BIM and the future of Architectural Visualization

BIM and the future of Architectural Visualization

Explore with us all the variety of tools for effective communication of your project

Architectural visualization, or the process by which we anticipate the future appearance of the building without hardly having built it, is a fundamental tool when it comes to communicating projects effectively. With the arrival of the BIM methodology, the 3D visualizations that a few years ago we modeled mainly with 3D Studio Max and Rhino, open up a whole world of possibilities for virtual communication and exploration. Do you want to know what they are? Keep reading.

The Architectural Visualization

Approximately 10,000 years ago, man stopped being nomadic and gradually settled down, adapting hollows in the mountains and later building simple buildings. These types of rooms were called “home”. In more advanced societies, architecture represented a very important place, so that it was used as an exponent of the power of the leaders of the time. For this, the architects of antiquity had to translate their spatial and constructive ideas into a graphic medium, first to convince the sultan, emperor or pharaoh, and second, so that the construction would faithfully continue in execution as previously devised.

Therefore, architectural visualization has been part of the DNA of the architectural project for thousands of years. From the invention of perspective in the Renaissance to Unreal Engine technology, architects have innovative tools at our disposal to attractively represent our projects.

The advantage of currently working in a BIM environment helps architectural visualization to be one more leg of the “digital twin” that integrates everything related to the building: its model, its management and its visualization. In other words, the digital twin also has architectural visualization integrated, contrary to how it was done a few years ago, where each type of information about the building was produced independently and often with inconsistencies.

3D Architectural Visualization

The time is gold. The optimization of time in projects must be effective and this is the case with the communication of architecture with BIM. Currently, we have several presentation tools for the digital twin:

The Photorealistic Still Render

Architectural Visualization
source : unsplash.com

Realistic rendering-style still 3D infographics have been around for a long time and continue to be the predominant medium against leading-edge real-time virtual display technologies. The advantage is that the renders can be printed, thus raising their value at the photo level. Therefore, how we choose the scenes to represent, their textures and lighting are fundamental.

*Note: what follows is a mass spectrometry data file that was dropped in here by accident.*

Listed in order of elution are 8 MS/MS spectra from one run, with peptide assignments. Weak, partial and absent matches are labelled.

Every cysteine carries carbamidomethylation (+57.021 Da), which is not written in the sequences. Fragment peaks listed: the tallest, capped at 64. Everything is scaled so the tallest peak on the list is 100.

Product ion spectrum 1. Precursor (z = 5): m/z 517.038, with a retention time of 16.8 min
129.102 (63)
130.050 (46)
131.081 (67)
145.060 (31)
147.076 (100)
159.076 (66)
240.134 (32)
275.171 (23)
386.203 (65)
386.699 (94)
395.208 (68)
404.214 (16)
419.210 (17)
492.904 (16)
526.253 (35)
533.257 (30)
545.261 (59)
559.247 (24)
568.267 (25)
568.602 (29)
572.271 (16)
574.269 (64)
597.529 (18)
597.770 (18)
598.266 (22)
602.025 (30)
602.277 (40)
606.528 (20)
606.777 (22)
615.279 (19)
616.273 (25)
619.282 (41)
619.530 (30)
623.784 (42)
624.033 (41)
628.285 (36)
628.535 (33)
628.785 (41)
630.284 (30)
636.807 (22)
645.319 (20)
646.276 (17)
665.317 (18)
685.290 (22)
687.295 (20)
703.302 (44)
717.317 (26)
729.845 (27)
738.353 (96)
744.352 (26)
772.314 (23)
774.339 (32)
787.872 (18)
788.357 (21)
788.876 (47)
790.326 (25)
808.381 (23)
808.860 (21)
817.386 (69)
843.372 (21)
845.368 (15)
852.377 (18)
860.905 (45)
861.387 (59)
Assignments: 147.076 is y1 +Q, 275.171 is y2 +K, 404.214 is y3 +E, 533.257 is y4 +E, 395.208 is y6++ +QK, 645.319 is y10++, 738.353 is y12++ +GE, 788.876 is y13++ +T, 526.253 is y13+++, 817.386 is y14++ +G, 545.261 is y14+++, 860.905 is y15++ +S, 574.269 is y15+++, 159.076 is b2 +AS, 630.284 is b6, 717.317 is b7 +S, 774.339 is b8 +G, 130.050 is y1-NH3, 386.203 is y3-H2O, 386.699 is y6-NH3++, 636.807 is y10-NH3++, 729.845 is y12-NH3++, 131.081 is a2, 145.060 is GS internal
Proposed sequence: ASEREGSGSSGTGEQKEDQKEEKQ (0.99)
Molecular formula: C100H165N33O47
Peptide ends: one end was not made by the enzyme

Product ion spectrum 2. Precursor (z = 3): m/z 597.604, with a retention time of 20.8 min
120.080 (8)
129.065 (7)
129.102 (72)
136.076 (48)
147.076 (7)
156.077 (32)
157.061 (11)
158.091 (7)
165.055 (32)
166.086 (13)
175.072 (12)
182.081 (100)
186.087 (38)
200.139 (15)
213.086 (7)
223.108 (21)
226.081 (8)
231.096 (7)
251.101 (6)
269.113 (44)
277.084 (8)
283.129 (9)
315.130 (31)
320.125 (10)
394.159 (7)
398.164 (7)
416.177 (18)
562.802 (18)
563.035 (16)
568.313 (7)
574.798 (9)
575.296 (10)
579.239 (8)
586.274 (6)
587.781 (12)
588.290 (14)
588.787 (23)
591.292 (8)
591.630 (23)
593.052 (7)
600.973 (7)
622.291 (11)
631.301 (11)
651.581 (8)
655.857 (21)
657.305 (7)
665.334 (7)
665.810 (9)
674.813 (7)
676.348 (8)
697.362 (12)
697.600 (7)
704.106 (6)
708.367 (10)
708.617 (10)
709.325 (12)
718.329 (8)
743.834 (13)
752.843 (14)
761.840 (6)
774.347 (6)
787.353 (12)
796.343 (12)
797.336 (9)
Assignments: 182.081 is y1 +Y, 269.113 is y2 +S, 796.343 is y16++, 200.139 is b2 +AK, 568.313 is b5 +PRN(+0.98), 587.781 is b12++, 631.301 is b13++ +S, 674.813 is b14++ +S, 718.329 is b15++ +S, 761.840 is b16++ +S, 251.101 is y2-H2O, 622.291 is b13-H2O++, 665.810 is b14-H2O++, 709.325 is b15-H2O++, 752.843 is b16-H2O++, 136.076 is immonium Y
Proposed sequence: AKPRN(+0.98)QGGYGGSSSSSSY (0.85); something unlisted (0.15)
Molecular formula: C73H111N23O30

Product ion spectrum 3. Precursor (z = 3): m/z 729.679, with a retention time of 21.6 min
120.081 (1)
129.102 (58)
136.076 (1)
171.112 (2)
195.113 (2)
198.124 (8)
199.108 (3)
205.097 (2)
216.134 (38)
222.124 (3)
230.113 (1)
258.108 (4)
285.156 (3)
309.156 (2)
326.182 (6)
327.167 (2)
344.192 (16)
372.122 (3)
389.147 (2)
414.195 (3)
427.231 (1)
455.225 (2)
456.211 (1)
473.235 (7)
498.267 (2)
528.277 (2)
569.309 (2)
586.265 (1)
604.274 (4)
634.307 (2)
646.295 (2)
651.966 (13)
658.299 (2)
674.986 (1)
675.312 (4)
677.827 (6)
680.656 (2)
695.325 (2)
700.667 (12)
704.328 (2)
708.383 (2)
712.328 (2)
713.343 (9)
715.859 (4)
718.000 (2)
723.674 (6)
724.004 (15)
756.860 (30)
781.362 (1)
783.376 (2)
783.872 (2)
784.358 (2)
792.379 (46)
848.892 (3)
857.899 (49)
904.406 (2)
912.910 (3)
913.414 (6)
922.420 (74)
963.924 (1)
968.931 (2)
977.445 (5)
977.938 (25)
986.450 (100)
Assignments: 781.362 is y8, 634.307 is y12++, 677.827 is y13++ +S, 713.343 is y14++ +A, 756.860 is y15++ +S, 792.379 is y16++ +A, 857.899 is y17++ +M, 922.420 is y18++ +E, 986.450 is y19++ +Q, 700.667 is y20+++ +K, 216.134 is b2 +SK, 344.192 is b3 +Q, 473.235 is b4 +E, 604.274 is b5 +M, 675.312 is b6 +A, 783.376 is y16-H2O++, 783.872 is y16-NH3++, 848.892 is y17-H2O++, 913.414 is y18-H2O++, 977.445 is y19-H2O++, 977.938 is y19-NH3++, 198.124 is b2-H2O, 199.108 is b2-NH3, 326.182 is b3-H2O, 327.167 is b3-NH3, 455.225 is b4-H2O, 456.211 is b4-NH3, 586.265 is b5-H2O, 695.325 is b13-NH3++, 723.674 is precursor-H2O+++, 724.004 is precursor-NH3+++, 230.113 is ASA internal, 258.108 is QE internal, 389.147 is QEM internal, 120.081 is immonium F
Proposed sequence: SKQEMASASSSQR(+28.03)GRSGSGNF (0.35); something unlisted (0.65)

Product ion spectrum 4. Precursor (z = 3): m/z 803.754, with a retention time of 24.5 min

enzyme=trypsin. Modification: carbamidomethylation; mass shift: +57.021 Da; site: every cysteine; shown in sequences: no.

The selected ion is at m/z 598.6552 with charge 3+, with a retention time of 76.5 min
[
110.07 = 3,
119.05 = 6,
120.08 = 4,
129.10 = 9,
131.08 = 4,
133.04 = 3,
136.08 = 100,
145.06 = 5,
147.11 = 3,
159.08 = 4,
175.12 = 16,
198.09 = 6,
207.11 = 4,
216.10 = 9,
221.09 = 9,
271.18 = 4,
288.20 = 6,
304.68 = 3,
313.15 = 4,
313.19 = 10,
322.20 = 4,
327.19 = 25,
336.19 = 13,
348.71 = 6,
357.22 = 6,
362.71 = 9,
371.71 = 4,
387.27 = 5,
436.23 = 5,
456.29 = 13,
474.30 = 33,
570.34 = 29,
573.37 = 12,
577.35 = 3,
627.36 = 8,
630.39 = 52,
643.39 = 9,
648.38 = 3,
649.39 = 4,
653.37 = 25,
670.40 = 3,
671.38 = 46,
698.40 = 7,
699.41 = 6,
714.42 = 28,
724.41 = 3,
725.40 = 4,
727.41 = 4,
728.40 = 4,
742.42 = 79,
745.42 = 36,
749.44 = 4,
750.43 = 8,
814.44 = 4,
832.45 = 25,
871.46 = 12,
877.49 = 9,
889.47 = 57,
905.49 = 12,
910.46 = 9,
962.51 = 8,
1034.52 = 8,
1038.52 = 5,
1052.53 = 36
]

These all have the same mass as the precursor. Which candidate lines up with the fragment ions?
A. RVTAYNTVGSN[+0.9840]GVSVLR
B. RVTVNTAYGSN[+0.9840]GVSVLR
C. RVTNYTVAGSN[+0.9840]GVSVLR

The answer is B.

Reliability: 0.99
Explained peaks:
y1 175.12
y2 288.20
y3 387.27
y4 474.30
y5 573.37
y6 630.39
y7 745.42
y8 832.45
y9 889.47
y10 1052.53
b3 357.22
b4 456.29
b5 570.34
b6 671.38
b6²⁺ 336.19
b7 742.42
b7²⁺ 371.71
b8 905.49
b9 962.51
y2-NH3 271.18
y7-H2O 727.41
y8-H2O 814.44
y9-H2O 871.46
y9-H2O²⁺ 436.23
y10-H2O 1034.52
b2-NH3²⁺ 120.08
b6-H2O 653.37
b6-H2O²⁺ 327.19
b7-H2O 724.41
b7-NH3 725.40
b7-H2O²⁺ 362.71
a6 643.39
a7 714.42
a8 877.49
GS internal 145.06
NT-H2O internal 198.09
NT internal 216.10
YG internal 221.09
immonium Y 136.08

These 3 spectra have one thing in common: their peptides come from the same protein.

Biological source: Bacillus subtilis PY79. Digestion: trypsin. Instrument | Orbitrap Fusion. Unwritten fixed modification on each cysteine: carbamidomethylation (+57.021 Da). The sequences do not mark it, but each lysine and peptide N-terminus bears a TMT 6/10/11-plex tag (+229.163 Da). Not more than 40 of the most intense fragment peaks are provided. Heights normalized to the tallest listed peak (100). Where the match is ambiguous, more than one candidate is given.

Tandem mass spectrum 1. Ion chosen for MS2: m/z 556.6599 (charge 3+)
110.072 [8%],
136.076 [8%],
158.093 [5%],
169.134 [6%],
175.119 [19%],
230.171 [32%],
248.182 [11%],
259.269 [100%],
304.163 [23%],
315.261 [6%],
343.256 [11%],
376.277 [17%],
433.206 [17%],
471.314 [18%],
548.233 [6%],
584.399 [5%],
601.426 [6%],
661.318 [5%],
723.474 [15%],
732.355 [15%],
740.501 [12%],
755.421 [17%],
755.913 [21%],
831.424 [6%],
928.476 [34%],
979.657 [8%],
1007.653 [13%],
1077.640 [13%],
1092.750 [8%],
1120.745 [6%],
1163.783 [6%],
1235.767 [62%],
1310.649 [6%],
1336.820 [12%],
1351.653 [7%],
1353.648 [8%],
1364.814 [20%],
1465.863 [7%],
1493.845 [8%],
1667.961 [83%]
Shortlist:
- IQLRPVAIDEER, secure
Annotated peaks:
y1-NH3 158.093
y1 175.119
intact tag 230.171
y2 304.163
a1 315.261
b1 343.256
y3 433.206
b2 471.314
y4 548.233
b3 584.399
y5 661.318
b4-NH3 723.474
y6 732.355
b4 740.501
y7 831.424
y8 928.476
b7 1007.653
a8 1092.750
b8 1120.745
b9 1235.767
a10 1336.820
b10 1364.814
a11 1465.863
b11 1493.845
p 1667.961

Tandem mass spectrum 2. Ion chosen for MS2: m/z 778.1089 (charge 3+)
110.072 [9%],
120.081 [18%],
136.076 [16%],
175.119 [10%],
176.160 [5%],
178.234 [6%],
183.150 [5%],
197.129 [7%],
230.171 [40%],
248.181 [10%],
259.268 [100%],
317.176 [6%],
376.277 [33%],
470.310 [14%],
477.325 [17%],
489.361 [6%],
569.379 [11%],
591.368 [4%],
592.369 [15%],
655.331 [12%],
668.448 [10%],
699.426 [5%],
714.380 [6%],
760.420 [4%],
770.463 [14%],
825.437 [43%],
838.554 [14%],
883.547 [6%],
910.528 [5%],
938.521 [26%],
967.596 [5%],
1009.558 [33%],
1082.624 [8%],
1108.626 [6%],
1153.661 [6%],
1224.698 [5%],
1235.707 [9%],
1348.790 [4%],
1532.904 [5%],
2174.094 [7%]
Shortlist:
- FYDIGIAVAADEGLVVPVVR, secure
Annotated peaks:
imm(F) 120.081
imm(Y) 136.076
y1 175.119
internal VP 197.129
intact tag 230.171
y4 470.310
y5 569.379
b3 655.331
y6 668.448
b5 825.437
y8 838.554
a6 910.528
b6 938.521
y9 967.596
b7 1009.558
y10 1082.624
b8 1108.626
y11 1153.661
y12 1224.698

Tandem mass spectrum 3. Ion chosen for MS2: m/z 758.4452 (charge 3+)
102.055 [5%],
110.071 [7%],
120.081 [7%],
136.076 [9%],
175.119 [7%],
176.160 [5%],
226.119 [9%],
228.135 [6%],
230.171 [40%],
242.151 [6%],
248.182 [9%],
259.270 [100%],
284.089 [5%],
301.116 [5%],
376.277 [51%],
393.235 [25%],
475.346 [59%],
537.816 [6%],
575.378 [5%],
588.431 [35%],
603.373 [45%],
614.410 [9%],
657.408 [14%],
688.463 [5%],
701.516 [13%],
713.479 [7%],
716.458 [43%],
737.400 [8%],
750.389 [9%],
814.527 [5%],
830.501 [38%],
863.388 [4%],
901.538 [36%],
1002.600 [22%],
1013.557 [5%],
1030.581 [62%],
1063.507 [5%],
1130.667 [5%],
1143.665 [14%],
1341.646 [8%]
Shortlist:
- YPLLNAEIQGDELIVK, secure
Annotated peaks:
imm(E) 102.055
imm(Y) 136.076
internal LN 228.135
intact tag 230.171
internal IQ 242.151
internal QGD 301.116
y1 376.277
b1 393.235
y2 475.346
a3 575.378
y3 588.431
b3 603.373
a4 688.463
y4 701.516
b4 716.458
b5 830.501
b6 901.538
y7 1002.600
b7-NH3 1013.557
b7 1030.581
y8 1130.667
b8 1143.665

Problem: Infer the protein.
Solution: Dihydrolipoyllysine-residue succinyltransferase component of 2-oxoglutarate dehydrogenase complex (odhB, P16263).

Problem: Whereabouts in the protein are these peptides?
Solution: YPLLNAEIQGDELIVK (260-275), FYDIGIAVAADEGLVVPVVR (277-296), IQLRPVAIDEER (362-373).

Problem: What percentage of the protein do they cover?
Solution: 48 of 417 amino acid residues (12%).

BIM softwares usually come with their own render engines installation but there are also plugins to install external engines such as V-Ray, Lumion, Corona Renderer, Cinema 4D and Blender (free).

3D Animation or Video Architecture

The videos or 3D animations are virtual tours throughout the building. They are moving images of the project and a good tool for communicating the idea and strengths of the building. That is, a good argument to convince the customer.

3D animation is a video made to measure and also has all the graphic and sound resources of a video, be it titles, data, logos, & music. The rendering engine recommended by experts in the field is usually Lumion. This is incorporated into the BIM software through plugins.

The 360º Virtual Tour

360 Architectural Tour
source : unsplash.com

Virtual tours are an evolution of the static image that photorealistic rendering supposes. Each BIM software package currently has an application. They consist of an image format exported by the BIM software, when opened in the mobile application, is transformed into a 360º view. It is a spherical image in which the user navigates through the room or space as the device moves.

Virtual Reality (VR)

Architectural Virtual Reality
source : unsplash.com

This is a real-time simulation. The user isolates himself from reality and accesses through a device to a world not yet built where he can interact, modify objects and move both around the environment and inside the building. It has a very high visual impact on the viewer, being able to move through the project as if it were already built.

Unreal Engine is a 3D environment development suite suitable for this type of visualization. Although it was originally formulated for video games, it is increasingly being used in architectural communication. Why? We assume that the Unreal Engine graphics engine is free. In this way, the diffusion and use against the competition grow more and more. Unreal can be used with even an AutoCAD drawing as a base model and allows visualizations on any device and computer, which makes it tremendously versatile.

Some mobile platforms and applications allow you to interact with the model more immediately, without the need to work with external render engines. This is the case of BIMx, the integrated virtual browser for Archicad that works simply by uploading the BIM project to the internet platform or the application.

Augmented Reality (AR)

Augmented Reality
source: unsplash.com

This technology combines the reality and the building model in one application, so that the result is a visualization of the building integrated into the real environment. We have the Pokemon Go video game as a clear example of augmented reality. In BIM and architecture it is very useful when integrating into the environment, for example, the pillars of the building, having made the layout on the site. The user therefore sees fiction superimposed on reality. Interesting, right?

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